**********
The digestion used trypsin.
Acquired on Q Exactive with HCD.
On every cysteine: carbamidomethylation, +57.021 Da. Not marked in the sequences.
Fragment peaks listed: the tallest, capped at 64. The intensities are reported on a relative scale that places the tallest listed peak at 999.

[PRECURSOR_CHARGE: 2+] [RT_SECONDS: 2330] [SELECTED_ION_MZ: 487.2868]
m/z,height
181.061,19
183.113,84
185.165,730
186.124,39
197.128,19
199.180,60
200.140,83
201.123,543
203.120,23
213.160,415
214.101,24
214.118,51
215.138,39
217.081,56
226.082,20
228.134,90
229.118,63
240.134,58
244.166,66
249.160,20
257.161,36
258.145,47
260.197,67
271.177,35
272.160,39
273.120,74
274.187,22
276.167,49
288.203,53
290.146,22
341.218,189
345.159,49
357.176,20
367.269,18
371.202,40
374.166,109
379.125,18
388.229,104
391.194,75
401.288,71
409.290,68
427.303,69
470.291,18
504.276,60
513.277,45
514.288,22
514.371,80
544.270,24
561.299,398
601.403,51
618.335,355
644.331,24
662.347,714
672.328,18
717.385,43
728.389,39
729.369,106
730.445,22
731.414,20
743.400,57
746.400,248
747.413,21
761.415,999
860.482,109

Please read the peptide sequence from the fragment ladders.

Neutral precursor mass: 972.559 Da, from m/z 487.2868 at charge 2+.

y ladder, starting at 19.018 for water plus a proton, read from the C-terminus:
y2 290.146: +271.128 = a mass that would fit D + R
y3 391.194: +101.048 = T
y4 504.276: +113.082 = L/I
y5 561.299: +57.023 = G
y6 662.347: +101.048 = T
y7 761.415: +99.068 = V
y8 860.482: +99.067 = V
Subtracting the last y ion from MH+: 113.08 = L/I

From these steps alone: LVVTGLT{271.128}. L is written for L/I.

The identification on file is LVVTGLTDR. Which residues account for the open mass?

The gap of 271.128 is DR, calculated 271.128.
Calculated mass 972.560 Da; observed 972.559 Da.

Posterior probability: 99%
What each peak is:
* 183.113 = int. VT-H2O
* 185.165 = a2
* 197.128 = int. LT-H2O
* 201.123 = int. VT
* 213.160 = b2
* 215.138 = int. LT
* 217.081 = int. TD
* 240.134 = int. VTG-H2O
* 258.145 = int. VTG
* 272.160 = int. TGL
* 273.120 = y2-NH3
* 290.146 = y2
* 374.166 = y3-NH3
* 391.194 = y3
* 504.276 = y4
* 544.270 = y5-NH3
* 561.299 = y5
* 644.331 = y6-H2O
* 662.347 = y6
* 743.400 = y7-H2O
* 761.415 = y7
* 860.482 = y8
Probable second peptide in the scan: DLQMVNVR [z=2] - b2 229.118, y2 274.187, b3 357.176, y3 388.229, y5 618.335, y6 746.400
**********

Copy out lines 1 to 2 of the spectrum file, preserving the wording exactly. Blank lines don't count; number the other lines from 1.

The digestion used trypsin.
Acquired on Q Exactive with HCD.